BLOG (March 2006 - March 2009)


October 31, 2006

[31.10.2006] Lake

If you are a regular browser to my blog it may have been evident I have been having some trouble inspiring myself into creating works of a various description in the past month or so.

I left my post graduate study at the University of Adelaide in mid-September to take up a job that I was offered at the Australian Network for Art and Technology working in administration and records management. (n.b. This is not the only reason I left of course, and the muddy prints of this affair are peppered throughout this blogs archive.) The ANAT job has a represented dramatic shift away from the way I have been used to working in the past with the most notable feature being routine (shock horror..) Such a change to my day to day work habits has definitely caused some kind of alteration to the way in which I construct ideas and disseminate information, this would explain to some extent the bout of creative impotence I've been experiencing of late.

There's a lake down the road from where I live in Stirling and I've been visiting it and the surrounding nature reserve of late, trying to find some reconnection with where my artistic endeavors were situated around the time I left post-grad. As I was becoming more pre-occupied with aspects of ecology and nautral phenomena, observations of wind through trees, ripples in water and the flight patterns and songs of birds have reminded me of what I was looking to focus on in the research topic. Of course, it has become even more evident how much I had (deliberatly) forgotten about the research, almost as if my head had been aired out with all of the academic rhetoric being done with. I am in no doubt that overanalysis of the topic rendered it useless towards the end of my Uni tenure, I've only just had the courage to look at some of the proposals of my rejected topic outline to see how bad my writing had become at this stage. That said, I wouldn't say the topic itself is not relevant or capable of being revisted in the future. For now I'm just happy being a quiet observer. I have ideas about things I'd like to create and draw attention to, and I'm sure something will accumulate before too long.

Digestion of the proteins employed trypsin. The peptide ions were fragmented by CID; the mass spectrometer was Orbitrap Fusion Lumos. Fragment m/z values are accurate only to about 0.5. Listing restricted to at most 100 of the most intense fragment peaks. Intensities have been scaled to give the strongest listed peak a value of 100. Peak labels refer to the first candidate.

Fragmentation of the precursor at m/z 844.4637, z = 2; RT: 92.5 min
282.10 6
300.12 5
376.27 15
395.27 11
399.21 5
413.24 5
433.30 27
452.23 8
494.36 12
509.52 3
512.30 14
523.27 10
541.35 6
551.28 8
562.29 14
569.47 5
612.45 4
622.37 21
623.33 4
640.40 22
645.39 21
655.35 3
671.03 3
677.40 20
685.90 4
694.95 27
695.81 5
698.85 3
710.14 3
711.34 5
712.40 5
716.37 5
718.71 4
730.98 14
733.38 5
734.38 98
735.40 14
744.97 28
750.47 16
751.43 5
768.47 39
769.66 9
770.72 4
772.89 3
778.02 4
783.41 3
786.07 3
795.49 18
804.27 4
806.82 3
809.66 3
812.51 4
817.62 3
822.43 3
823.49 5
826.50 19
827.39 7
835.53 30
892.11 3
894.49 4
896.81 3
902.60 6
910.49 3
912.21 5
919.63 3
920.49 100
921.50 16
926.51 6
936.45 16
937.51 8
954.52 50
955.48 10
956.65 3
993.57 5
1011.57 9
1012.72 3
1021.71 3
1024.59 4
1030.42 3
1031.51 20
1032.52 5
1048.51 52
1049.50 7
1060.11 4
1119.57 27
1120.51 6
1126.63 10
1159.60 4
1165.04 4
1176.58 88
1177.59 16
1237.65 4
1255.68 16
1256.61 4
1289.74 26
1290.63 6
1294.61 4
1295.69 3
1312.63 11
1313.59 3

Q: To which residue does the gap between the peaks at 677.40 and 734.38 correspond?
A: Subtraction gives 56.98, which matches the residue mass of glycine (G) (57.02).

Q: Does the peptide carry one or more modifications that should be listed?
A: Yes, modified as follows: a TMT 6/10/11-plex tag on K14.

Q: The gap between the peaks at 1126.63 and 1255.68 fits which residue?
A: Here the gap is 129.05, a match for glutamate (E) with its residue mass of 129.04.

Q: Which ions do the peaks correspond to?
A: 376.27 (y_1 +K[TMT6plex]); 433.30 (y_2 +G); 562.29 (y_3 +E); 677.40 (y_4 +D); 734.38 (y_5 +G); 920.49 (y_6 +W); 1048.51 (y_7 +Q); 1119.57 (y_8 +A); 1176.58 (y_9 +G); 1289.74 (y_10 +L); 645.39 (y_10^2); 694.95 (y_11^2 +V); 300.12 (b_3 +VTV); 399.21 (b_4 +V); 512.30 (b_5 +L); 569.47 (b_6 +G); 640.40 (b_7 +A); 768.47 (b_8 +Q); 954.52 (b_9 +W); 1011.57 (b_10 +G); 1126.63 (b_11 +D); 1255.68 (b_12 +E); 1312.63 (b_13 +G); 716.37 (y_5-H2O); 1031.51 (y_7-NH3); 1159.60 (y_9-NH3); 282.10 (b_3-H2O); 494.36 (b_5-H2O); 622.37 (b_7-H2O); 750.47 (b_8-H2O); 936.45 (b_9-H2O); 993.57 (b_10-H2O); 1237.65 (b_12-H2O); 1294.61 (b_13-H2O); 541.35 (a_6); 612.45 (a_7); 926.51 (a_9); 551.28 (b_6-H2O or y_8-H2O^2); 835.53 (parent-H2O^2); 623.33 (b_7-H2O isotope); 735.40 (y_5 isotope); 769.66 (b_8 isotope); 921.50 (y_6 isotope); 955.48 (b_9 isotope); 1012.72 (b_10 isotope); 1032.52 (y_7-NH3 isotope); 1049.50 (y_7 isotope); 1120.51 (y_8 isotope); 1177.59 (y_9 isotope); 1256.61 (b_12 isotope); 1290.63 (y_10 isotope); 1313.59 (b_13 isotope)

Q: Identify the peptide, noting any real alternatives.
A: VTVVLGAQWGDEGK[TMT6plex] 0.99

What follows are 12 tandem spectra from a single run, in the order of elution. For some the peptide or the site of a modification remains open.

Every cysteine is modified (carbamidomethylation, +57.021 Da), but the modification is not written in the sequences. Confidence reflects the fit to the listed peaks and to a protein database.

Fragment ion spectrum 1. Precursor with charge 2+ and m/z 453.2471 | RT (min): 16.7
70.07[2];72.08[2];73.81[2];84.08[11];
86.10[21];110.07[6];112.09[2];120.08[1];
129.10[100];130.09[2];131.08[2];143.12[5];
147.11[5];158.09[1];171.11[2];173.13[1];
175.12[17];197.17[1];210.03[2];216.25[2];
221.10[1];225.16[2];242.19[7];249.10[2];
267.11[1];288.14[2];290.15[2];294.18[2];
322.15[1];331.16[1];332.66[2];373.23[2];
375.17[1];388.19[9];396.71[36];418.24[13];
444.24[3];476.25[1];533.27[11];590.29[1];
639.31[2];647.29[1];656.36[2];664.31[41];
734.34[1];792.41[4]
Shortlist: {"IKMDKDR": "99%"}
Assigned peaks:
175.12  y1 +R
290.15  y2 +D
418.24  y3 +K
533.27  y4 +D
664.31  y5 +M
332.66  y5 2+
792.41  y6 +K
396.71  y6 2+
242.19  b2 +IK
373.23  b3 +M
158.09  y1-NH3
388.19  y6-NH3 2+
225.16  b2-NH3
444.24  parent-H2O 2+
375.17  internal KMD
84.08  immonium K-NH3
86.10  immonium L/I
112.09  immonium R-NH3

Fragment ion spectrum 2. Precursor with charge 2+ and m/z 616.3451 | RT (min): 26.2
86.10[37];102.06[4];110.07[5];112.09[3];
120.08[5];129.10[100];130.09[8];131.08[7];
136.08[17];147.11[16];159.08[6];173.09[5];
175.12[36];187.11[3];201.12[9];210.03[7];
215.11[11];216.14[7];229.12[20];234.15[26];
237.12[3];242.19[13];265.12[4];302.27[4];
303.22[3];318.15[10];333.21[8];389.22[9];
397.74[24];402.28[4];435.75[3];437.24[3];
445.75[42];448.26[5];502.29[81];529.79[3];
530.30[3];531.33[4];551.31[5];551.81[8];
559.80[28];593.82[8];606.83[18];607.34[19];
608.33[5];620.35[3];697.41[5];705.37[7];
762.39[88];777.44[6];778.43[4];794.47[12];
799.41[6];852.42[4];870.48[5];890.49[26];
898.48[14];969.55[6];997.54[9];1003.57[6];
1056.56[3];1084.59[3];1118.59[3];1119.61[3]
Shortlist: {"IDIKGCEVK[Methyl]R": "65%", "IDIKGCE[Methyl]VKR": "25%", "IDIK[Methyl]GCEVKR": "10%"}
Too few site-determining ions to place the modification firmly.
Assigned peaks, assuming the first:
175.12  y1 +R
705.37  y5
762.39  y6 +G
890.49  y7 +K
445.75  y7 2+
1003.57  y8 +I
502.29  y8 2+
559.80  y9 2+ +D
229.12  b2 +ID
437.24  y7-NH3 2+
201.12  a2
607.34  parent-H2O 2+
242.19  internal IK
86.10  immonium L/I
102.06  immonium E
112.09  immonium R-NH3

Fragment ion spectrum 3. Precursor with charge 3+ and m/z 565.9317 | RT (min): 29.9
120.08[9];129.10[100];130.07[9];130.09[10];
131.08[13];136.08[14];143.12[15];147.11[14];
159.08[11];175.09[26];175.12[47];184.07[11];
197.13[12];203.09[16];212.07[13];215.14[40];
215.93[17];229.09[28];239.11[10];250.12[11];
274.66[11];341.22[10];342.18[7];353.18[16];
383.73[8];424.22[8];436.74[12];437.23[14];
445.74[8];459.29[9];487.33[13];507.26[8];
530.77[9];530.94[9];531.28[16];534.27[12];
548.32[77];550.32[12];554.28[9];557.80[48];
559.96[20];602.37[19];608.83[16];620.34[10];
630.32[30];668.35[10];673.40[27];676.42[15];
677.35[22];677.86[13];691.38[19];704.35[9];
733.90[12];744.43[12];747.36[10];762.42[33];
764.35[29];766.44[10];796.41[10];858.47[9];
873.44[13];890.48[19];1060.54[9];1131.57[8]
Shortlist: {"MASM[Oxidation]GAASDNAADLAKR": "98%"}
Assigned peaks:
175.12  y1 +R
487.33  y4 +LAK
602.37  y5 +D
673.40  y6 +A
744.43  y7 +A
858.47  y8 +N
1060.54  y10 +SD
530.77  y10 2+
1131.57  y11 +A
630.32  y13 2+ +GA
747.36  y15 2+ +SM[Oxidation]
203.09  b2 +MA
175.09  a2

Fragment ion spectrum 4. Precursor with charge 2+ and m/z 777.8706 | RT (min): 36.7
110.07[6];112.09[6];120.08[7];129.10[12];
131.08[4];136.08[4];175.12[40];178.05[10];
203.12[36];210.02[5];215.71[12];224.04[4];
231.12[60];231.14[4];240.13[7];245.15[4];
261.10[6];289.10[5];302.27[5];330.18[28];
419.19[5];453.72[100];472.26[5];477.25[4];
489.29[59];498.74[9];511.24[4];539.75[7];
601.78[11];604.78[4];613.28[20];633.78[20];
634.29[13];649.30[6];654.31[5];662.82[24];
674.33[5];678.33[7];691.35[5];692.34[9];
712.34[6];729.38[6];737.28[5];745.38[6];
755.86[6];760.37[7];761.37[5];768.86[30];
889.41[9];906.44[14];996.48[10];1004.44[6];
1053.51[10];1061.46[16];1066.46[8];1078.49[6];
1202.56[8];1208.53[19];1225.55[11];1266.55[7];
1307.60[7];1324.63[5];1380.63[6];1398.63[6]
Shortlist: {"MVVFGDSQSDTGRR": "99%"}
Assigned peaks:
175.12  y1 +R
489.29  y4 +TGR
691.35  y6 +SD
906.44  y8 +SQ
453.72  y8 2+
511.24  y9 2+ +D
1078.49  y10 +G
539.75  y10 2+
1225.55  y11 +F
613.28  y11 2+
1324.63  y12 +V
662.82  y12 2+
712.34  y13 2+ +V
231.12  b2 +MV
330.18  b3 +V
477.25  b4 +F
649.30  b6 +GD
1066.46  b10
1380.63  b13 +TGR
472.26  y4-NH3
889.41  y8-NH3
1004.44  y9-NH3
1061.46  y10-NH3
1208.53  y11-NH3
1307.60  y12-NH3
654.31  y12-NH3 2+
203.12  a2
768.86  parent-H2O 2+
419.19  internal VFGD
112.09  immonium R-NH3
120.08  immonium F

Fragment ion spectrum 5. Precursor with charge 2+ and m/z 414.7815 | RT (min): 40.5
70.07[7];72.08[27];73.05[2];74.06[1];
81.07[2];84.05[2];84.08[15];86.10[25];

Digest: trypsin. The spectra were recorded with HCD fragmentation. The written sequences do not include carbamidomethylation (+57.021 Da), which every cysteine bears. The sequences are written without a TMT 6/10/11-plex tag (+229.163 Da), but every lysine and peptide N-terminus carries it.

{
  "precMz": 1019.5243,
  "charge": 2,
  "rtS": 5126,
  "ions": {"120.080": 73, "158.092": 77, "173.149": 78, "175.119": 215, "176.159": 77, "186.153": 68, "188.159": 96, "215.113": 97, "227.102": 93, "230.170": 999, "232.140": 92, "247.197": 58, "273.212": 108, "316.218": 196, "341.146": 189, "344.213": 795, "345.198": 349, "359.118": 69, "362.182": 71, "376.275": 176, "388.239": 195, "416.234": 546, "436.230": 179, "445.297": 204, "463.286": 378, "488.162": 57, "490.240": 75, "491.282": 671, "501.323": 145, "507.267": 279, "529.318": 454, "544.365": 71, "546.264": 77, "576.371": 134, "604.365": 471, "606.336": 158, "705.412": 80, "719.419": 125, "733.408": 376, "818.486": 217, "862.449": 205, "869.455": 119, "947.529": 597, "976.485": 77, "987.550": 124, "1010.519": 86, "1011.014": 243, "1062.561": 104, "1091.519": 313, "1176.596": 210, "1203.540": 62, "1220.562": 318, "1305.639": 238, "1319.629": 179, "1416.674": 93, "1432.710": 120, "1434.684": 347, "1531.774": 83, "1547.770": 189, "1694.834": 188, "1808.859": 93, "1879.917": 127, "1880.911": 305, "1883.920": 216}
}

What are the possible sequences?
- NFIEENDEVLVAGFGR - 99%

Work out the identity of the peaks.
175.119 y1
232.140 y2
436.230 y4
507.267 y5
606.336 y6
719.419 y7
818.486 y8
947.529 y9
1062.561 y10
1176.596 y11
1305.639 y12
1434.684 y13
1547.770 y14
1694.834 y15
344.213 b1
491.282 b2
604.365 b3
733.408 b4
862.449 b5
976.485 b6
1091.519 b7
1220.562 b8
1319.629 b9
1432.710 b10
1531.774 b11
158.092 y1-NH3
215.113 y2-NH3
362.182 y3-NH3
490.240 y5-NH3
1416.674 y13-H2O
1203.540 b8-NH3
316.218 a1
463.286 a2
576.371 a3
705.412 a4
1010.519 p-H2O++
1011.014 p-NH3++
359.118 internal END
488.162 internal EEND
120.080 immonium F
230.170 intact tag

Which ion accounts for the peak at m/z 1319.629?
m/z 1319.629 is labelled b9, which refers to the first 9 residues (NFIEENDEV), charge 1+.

October 30, 2006

[30.10.06] The distance between what we have and what we need

I came across this at work today whilst I was compiling ANAT's email digest. The Distance Between What We Have And What We Need is a remarkable installation by Tavares Strachan comprising of a four-ton block of ice which is displayed in a specially built freezer and is maintained by a solar energy system which helps keep block intact. The work is currently on exhibition in a gallery in Miami, to later travel to Europe and eventually the rest of the world. The prevailing motivation behind Tavares' work is to draw attention to climate change and the current state of the environment.